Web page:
So I can see how some of the videos and memes and whatnot responding to #StraightPrideDay could be taken as saying to tribe-less people who feel kind of like me, “Nyah! Nyah! We have a community and you do~on’t! Ha! Ha! LOSERS!”

I doubt anyone consciously intends this. But I don’t doubt that a whole lot of people feel this way when they see that stuff. They must feel like they’ve been punched by someone who is much stronger than they are because they could never be that articulate and they will never belong.

#StraightPrideDay is misguided and stupid and potentially even dangerous. It could lead to bullying and worse. It ought to be resisted. It’s also especially nasty coming so soon after the tragedy in Orlando, Florida where a guy shot 50 people in a gay night club. I get that. I am not trying to justify #StraightPrideDay. I think #StraightPrideDay is dumb. I’d like to get at least get that much straight.

But I can see another side to it as well. I can see why it exists.

I can see how it feels to be adrift with no tribe to call your own. I know why someone might want to assert their own tribe and how they could do that in a really clumsy and clueless way. And I can see why they’d try to make a grab for membership in the biggest community they could grab on to.

Maybe you’ll say that this doesn’t matter because we cis-gendered white hetero males and females don’t even need a tribe since our tribe is everyone.

But from here it sort of feels like my tribe — and I’m only speaking for myself now — it feels like my tribe is no one. Like it’s impossible I will ever have any sort of tribe.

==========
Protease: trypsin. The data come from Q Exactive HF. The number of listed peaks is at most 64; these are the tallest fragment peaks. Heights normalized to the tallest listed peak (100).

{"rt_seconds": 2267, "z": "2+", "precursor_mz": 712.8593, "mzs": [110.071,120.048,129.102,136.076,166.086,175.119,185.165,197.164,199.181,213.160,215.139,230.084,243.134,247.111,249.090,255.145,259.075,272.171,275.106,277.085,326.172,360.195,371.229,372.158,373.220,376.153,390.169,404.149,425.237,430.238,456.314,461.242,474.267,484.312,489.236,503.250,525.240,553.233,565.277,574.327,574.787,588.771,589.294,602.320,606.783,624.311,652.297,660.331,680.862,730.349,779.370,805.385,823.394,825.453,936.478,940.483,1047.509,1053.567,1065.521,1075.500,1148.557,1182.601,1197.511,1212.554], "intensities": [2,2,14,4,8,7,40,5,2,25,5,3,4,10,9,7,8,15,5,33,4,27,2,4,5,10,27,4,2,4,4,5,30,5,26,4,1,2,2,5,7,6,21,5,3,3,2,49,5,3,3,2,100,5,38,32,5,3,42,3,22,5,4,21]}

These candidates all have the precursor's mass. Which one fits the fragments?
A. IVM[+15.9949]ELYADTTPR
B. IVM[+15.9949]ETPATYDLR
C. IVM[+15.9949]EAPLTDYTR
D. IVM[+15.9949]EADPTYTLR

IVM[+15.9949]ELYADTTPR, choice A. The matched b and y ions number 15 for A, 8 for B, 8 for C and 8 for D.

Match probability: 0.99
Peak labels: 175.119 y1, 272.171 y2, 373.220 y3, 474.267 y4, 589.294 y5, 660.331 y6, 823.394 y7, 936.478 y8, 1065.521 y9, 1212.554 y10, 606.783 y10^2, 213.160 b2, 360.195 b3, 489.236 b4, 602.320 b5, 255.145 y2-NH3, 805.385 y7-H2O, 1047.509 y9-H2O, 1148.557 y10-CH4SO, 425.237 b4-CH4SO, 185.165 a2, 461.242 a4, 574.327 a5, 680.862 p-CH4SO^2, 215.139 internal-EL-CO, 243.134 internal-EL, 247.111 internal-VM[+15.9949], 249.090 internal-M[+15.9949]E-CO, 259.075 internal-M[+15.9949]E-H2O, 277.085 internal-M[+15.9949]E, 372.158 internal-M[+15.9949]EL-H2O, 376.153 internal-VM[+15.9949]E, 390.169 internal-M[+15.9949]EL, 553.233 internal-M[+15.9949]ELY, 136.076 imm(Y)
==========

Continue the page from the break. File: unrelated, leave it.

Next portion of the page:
I get why that feeling would lead someone to want to join a movement like what Donald Trump is leading now in the USA or what the Brexit people in the UK were leading. I wouldn’t join Trump or the Brexiters. But that’s more because I don’t want to join anyone. I happen to be super-suspicious of all tribes — including tribes I could belong to.

But I can see how, in a social atmosphere like the one America is developing these days, someone like Trump has an almost irresistible appeal. He offers a lot of people who feel like they have no tribe, a tribe to belong to. And it’s a big tribe! Bigger than Trump’s hands even!

If you think that being part of a tribe will fix your loneliness, I can see why you’d join the Trump supporters or Brexiters or whatever other tribe might be courting you — the Mormons, the Scientologists, the Manson Family, the NRA, the Dr. Pepper Generation… I totally get that.

And, I also know that I don’t know how to say this. I feel inarticulate. Like I’m just mumbling incoherently with marbles in my mouth. Because I’m pretty sure that I’ll get a lot of anger in response to the clumsy way I’m trying to express this. And I’m not trying to get anyone angry. Really.

So I apologize in advance to everyone I have now succeeded in offending.